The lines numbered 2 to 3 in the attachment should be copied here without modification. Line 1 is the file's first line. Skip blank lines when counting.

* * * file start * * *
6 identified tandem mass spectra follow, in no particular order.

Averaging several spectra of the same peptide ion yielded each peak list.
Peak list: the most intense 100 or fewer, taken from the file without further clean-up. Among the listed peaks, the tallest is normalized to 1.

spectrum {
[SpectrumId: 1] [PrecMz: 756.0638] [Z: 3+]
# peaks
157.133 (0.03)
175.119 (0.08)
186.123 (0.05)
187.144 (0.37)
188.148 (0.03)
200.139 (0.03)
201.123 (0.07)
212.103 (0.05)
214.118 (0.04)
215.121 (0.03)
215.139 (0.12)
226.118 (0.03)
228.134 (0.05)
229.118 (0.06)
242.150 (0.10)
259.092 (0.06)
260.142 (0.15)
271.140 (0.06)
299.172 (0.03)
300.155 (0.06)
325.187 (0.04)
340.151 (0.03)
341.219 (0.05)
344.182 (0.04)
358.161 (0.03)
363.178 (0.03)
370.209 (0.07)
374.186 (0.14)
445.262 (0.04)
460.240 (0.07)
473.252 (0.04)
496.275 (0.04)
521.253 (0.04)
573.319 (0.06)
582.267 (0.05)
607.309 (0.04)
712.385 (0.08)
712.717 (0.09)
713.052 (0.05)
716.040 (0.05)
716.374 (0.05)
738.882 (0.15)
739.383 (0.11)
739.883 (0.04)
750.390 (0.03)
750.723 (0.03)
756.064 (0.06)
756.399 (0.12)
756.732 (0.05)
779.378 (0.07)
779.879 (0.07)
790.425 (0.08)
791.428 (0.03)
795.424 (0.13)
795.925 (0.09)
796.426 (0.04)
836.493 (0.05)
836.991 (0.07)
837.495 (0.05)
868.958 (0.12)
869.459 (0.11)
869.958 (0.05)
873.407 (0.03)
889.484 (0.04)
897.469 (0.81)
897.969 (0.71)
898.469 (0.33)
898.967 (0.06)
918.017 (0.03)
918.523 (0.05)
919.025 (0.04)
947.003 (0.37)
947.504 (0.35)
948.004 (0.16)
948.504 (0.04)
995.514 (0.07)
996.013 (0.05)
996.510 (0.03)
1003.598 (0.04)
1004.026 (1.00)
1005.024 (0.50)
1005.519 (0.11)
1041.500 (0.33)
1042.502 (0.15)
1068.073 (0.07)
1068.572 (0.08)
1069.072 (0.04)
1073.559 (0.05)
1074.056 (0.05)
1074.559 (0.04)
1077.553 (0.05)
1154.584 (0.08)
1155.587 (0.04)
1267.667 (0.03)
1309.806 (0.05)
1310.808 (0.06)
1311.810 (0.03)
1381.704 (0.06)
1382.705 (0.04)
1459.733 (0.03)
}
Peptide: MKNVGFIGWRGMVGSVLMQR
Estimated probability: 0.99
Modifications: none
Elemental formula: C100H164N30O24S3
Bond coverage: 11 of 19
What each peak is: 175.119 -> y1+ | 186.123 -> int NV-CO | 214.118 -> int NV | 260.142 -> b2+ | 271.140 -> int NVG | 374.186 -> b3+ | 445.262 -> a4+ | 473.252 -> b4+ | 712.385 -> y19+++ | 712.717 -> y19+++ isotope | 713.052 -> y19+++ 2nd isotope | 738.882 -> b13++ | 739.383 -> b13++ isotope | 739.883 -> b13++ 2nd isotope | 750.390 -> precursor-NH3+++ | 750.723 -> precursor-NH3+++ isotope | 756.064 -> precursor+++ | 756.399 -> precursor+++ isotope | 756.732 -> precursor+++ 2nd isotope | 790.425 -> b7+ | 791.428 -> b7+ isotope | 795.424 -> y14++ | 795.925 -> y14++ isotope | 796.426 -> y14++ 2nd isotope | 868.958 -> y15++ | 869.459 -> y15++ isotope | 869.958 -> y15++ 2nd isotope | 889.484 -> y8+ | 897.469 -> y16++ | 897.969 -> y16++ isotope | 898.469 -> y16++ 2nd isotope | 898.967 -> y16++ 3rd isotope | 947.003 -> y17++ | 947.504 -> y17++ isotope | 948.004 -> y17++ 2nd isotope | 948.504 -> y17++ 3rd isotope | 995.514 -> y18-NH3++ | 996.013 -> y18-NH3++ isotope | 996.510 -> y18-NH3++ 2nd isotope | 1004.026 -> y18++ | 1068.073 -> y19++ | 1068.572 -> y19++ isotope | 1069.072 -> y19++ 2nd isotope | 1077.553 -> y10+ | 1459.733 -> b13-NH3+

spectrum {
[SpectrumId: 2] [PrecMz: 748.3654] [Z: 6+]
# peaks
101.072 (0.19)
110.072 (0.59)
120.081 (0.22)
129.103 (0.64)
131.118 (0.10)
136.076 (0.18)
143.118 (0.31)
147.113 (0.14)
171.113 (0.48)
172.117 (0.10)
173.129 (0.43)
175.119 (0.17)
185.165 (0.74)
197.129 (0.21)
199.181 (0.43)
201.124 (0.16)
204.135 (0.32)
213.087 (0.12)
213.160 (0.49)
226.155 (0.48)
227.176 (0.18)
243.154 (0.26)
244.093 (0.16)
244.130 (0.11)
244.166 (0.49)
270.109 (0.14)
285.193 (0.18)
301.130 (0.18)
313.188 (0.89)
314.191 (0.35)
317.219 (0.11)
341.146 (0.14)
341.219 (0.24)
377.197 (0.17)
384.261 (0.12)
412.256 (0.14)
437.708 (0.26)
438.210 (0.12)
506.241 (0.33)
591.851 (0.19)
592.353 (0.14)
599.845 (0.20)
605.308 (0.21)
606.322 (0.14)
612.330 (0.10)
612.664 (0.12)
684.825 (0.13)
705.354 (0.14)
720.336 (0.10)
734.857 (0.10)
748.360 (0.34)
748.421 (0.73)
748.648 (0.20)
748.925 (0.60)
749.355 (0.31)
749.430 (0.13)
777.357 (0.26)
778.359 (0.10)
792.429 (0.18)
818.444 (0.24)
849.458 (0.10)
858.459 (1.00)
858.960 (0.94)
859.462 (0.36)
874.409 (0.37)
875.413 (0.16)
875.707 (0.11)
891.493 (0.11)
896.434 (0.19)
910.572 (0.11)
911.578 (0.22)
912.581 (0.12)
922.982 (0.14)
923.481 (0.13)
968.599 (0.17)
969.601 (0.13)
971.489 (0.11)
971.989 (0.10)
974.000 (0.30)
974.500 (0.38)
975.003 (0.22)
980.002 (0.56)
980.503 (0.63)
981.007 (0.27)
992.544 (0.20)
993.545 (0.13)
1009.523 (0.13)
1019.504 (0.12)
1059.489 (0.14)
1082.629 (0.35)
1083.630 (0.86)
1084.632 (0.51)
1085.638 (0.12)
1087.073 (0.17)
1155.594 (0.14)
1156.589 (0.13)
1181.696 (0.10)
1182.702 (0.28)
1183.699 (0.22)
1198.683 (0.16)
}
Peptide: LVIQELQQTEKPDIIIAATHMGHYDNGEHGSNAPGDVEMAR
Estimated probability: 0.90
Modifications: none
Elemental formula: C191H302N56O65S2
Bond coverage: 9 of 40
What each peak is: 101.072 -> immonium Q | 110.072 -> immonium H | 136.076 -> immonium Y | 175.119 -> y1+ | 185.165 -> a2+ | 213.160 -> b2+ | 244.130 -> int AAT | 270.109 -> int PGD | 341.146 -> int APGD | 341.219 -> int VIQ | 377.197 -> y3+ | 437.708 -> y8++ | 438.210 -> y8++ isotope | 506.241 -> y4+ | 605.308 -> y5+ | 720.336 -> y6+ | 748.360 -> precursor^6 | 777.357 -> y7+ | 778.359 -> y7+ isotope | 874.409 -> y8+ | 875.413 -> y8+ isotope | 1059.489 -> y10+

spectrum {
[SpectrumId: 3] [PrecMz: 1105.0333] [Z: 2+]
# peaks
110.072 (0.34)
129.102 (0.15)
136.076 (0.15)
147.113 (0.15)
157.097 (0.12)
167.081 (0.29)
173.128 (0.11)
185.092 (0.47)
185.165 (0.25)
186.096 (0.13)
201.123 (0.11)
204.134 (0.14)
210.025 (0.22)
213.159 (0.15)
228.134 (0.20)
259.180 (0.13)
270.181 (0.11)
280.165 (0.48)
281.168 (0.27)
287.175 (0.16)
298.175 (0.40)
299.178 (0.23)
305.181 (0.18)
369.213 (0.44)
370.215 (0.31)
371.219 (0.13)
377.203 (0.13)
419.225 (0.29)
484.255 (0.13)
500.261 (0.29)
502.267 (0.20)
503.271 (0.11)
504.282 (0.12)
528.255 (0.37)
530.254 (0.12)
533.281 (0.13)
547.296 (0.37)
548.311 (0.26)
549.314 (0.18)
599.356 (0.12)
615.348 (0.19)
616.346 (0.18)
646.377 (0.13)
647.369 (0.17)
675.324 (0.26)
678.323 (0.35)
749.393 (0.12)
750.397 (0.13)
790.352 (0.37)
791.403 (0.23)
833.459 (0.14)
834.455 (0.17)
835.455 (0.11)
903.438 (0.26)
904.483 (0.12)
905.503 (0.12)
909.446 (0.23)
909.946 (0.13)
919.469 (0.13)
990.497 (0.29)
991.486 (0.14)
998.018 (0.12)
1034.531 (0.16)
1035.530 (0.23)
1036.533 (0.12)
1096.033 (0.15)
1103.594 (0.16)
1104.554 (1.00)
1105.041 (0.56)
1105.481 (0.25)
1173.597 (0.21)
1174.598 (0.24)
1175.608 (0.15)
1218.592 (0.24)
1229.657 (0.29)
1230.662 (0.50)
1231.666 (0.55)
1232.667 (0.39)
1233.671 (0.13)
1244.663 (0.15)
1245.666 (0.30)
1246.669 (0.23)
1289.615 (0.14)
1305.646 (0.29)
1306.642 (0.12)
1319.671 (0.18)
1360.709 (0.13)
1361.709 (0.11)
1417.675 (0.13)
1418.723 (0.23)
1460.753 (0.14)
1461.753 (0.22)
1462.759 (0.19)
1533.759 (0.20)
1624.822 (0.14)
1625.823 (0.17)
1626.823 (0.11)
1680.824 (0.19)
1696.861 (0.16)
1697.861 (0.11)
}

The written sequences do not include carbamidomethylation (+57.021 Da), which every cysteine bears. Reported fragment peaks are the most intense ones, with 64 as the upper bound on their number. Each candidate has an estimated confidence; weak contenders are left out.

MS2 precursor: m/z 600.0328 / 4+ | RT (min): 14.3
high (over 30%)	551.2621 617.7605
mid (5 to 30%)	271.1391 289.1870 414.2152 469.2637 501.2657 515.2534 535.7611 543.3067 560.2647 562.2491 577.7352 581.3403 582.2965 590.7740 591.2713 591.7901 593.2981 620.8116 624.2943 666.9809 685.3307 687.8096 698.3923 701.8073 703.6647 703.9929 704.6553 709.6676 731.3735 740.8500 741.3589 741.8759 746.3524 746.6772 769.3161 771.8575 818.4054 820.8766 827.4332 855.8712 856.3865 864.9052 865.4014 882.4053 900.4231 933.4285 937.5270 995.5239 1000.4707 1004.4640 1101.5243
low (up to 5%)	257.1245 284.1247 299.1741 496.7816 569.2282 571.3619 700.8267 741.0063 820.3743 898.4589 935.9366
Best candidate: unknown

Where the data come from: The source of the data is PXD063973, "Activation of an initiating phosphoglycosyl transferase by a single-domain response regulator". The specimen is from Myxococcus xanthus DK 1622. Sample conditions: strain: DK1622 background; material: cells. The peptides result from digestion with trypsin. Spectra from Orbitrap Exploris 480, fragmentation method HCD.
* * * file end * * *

Averaging several spectra of the same peptide ion yielded each peak list.
Peak list: the most intense 100 or fewer, taken from the file without further clean-up. Among the listed peaks, the tallest is normalized to 1.